I’ll have to check after it’s dry, but I think I went over-board on the black and have lost the original pattern, so I’m reading with interest Melody’s current post about dyeing blacks. Maybe I need to tone down my black with another color or shorten the dye time, or both?

Sewing with Company

It’s time to send my quilt off to Visions for final approval and photography for the book. But when I finally got around to packing it up, I suddenly realized that the one selected was the second cartoon quilt I made, and I wasn’t happy with the binding or the hanging sleeve. So I had to redo all that before shipping.

This little Chinese boy is a ceramic planter that has followed me around forever although I’ve often tried to get rid of it, until I thought to make him into a needle cushion. Now he keeps me company when I do hand-sewing. I wonder what’s in his bowl – not watermelon seeds, in case you’re wondering. That’s just the back of the quilt.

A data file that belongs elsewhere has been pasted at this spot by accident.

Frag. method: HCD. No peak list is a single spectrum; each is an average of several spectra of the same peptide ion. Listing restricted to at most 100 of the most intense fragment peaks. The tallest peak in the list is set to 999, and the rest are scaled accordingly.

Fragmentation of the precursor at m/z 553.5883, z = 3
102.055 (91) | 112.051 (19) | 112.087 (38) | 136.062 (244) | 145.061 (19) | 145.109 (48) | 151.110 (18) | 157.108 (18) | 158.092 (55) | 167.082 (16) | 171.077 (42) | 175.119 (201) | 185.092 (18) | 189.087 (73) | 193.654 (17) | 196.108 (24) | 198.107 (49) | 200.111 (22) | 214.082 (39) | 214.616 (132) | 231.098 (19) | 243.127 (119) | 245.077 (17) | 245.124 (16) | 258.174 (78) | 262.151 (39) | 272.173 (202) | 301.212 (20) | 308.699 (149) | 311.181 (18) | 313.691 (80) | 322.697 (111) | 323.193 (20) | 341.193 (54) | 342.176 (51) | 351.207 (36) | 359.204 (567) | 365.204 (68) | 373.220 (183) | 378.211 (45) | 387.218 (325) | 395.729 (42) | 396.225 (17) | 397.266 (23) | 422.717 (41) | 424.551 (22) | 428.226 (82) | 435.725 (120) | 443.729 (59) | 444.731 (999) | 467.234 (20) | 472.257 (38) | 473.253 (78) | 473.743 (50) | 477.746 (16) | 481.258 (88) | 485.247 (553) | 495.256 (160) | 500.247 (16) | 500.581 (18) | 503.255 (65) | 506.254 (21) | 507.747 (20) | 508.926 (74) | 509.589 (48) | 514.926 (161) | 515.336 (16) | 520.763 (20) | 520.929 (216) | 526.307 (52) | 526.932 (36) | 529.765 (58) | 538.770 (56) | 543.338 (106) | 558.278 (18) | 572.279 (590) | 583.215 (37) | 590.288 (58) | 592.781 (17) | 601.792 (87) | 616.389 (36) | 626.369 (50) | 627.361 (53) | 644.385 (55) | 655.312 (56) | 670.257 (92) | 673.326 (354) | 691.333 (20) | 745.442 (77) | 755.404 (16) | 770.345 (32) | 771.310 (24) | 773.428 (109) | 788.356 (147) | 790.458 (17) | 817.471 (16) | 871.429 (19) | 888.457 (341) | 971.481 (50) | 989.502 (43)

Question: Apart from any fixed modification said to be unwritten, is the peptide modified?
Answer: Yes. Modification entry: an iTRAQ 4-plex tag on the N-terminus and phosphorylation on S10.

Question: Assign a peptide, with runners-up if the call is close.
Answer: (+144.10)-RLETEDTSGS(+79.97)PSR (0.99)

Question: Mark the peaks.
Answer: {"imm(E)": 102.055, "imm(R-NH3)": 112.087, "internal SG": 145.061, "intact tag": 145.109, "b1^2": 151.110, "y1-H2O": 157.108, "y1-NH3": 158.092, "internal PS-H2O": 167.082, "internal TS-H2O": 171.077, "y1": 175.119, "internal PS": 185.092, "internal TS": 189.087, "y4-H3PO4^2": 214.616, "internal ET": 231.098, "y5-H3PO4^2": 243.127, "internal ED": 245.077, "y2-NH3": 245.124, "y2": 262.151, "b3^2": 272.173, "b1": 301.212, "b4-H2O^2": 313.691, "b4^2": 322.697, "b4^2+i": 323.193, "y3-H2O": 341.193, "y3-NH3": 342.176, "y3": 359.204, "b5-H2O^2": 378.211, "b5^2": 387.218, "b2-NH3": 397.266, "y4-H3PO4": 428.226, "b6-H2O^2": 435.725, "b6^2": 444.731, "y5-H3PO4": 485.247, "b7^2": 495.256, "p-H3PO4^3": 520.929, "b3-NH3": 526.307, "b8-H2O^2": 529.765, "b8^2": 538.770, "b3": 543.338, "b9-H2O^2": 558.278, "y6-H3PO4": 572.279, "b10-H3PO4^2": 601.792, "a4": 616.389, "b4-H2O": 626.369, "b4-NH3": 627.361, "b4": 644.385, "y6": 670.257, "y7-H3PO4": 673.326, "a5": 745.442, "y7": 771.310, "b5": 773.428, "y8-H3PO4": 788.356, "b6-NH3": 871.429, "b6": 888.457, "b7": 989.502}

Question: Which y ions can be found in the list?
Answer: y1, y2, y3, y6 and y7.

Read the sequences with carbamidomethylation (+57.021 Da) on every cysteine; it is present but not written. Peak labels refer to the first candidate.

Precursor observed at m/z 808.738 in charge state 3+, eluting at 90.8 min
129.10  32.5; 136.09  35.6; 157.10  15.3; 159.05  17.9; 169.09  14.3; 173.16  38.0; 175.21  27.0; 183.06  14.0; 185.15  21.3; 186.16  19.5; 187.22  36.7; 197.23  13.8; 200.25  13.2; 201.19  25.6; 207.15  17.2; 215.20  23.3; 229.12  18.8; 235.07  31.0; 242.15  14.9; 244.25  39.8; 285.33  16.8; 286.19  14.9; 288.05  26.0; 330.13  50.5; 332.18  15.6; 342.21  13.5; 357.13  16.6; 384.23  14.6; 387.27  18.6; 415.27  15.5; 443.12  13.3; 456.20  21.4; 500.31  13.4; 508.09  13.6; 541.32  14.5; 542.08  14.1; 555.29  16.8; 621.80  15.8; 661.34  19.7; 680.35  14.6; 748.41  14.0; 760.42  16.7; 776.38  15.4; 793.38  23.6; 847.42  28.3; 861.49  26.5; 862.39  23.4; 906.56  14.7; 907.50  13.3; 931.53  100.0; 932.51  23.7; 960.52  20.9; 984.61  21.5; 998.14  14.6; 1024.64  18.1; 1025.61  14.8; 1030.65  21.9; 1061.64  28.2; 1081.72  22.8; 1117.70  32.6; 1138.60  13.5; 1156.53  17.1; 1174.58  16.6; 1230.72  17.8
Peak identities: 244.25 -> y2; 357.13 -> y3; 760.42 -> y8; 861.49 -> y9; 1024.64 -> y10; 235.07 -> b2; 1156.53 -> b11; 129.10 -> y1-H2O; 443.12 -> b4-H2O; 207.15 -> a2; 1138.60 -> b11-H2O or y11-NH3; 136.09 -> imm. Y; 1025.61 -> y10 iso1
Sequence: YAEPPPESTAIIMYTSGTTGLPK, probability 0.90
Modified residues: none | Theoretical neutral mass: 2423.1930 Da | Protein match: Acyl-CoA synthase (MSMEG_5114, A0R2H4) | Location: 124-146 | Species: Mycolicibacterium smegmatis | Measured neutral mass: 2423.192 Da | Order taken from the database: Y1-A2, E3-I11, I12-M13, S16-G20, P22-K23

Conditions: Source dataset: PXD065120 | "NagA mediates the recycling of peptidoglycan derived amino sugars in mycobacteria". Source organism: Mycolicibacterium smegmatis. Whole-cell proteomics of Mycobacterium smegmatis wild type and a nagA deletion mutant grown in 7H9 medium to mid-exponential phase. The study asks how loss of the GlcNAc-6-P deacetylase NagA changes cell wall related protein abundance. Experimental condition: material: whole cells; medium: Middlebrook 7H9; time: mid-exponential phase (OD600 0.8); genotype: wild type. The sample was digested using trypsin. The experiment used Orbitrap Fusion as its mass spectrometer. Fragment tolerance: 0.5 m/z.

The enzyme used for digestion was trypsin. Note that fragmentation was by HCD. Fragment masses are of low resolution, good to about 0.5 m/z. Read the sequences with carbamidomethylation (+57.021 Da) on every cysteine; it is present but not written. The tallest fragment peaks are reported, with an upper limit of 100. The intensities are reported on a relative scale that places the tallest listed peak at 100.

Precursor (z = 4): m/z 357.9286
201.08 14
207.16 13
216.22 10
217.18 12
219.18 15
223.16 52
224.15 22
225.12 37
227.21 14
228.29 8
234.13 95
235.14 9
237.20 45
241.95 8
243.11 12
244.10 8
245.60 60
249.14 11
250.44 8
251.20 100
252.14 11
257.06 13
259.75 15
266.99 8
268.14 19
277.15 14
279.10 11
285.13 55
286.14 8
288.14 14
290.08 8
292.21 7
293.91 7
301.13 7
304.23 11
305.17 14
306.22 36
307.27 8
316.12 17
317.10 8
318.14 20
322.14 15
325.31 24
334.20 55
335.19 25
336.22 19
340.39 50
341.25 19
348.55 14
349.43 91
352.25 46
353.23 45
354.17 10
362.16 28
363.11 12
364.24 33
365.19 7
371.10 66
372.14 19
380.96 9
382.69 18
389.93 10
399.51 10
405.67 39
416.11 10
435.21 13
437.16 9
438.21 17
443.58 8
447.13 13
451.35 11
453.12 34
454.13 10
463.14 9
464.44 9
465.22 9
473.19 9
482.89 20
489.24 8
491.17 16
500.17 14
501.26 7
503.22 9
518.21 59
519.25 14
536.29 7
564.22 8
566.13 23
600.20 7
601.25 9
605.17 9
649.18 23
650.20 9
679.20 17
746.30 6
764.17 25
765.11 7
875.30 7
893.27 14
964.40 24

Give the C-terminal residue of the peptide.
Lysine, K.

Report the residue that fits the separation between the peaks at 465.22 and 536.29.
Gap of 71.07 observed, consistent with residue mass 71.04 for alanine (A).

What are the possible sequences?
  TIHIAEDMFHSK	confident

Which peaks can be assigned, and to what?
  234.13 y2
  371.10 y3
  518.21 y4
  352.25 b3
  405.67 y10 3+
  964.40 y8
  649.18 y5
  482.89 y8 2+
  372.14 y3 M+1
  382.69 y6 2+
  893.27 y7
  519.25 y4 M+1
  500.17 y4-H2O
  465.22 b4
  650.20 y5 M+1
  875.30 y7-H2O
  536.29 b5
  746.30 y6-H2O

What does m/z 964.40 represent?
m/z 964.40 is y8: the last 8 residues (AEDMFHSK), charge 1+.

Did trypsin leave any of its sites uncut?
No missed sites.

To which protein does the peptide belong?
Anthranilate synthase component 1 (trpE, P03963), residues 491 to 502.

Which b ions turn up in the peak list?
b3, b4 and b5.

A Day with Wisconsin PBS

It was a gray rainy Saturday when the PBS crew from Wisconsin came to interview me and videotape my studio for an art quilt documentary. However, in my windowless studio, it’s always colorful and bright! Since I forgot to take photos, I drew this illustration to show you what the day was like.

Very exciting, but in spite of my pre-event jitters, it went pretty well. No trees or animals were harmed. Nothing blew up or caught on fire. I actually made something for the camera, and it turned out okay — this little guy:

I would have been more nervous, had I known the truth. We were taping in HDTV! So shows every whisker and every pore. But it was only afterwards that I learned this, and Frank the camera man knew how to pacify a proud parent, he said, “But your quilts will look wonderful!”